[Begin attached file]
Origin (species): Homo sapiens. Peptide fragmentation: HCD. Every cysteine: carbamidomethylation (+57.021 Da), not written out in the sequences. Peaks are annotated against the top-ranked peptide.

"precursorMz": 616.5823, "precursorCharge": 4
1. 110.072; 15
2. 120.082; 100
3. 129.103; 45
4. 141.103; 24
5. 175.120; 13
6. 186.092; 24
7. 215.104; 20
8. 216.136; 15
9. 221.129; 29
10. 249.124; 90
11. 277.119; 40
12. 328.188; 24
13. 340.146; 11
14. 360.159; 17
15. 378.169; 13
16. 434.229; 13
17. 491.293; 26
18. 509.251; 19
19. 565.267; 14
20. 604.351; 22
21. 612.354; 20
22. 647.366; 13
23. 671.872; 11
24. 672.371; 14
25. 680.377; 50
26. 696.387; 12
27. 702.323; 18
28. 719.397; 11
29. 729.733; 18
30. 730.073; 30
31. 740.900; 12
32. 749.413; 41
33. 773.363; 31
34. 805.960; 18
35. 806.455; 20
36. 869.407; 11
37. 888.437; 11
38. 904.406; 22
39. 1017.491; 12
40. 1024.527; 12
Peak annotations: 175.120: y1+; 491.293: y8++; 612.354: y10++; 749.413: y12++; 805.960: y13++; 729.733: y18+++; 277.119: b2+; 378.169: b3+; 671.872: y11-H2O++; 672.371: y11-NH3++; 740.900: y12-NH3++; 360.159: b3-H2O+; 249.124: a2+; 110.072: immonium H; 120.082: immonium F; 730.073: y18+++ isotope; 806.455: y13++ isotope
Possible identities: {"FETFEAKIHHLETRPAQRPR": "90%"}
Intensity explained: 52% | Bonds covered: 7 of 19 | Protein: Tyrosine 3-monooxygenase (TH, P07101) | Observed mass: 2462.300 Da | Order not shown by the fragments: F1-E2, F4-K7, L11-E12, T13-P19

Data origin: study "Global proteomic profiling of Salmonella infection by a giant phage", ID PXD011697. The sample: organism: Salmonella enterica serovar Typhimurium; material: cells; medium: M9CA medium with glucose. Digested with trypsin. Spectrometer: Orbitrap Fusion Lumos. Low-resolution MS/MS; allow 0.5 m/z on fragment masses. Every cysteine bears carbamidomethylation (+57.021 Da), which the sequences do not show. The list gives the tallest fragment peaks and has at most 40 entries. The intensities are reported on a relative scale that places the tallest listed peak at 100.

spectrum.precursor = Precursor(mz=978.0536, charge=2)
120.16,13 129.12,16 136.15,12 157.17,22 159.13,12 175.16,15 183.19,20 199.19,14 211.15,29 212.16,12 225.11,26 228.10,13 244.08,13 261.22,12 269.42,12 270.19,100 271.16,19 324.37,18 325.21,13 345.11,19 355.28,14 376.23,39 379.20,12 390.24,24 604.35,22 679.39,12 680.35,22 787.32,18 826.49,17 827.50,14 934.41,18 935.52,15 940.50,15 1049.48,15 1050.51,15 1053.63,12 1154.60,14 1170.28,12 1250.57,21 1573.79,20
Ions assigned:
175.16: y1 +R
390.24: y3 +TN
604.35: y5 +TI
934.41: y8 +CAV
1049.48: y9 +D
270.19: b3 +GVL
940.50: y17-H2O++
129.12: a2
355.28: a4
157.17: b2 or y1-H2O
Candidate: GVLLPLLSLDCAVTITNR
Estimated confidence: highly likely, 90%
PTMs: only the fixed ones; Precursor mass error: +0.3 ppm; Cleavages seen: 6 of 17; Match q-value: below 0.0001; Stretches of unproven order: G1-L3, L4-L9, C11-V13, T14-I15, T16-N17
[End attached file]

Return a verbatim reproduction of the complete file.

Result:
Origin (species): Homo sapiens. Peptide fragmentation: HCD. Every cysteine: carbamidomethylation (+57.021 Da), not written out in the sequences. Peaks are annotated against the top-ranked peptide.

"precursorMz": 616.5823, "precursorCharge": 4
1. 110.072; 15
2. 120.082; 100
3. 129.103; 45
4. 141.103; 24
5. 175.120; 13
6. 186.092; 24
7. 215.104; 20
8. 216.136; 15
9. 221.129; 29
10. 249.124; 90
11. 277.119; 40
12. 328.188; 24
13. 340.146; 11
14. 360.159; 17
15. 378.169; 13
16. 434.229; 13
17. 491.293; 26
18. 509.251; 19
19. 565.267; 14
20. 604.351; 22
21. 612.354; 20
22. 647.366; 13
23. 671.872; 11
24. 672.371; 14
25. 680.377; 50
26. 696.387; 12
27. 702.323; 18
28. 719.397; 11
29. 729.733; 18
30. 730.073; 30
31. 740.900; 12
32. 749.413; 41
33. 773.363; 31
34. 805.960; 18
35. 806.455; 20
36. 869.407; 11
37. 888.437; 11
38. 904.406; 22
39. 1017.491; 12
40. 1024.527; 12
Peak annotations: 175.120: y1+; 491.293: y8++; 612.354: y10++; 749.413: y12++; 805.960: y13++; 729.733: y18+++; 277.119: b2+; 378.169: b3+; 671.872: y11-H2O++; 672.371: y11-NH3++; 740.900: y12-NH3++; 360.159: b3-H2O+; 249.124: a2+; 110.072: immonium H; 120.082: immonium F; 730.073: y18+++ isotope; 806.455: y13++ isotope
Possible identities: {"FETFEAKIHHLETRPAQRPR": "90%"}
Intensity explained: 52% | Bonds covered: 7 of 19 | Protein: Tyrosine 3-monooxygenase (TH, P07101) | Observed mass: 2462.300 Da | Order not shown by the fragments: F1-E2, F4-K7, L11-E12, T13-P19

Data origin: study "Global proteomic profiling of Salmonella infection by a giant phage", ID PXD011697. The sample: organism: Salmonella enterica serovar Typhimurium; material: cells; medium: M9CA medium with glucose. Digested with trypsin. Spectrometer: Orbitrap Fusion Lumos. Low-resolution MS/MS; allow 0.5 m/z on fragment masses. Every cysteine bears carbamidomethylation (+57.021 Da), which the sequences do not show. The list gives the tallest fragment peaks and has at most 40 entries. The intensities are reported on a relative scale that places the tallest listed peak at 100.

spectrum.precursor = Precursor(mz=978.0536, charge=2)
120.16,13 129.12,16 136.15,12 157.17,22 159.13,12 175.16,15 183.19,20 199.19,14 211.15,29 212.16,12 225.11,26 228.10,13 244.08,13 261.22,12 269.42,12 270.19,100 271.16,19 324.37,18 325.21,13 345.11,19 355.28,14 376.23,39 379.20,12 390.24,24 604.35,22 679.39,12 680.35,22 787.32,18 826.49,17 827.50,14 934.41,18 935.52,15 940.50,15 1049.48,15 1050.51,15 1053.63,12 1154.60,14 1170.28,12 1250.57,21 1573.79,20
Ions assigned:
175.16: y1 +R
390.24: y3 +TN
604.35: y5 +TI
934.41: y8 +CAV
1049.48: y9 +D
270.19: b3 +GVL
940.50: y17-H2O++
129.12: a2
355.28: a4
157.17: b2 or y1-H2O
Candidate: GVLLPLLSLDCAVTITNR
Estimated confidence: highly likely, 90%
PTMs: only the fixed ones; Precursor mass error: +0.3 ppm; Cleavages seen: 6 of 17; Match q-value: below 0.0001; Stretches of unproven order: G1-L3, L4-L9, C11-V13, T14-I15, T16-N17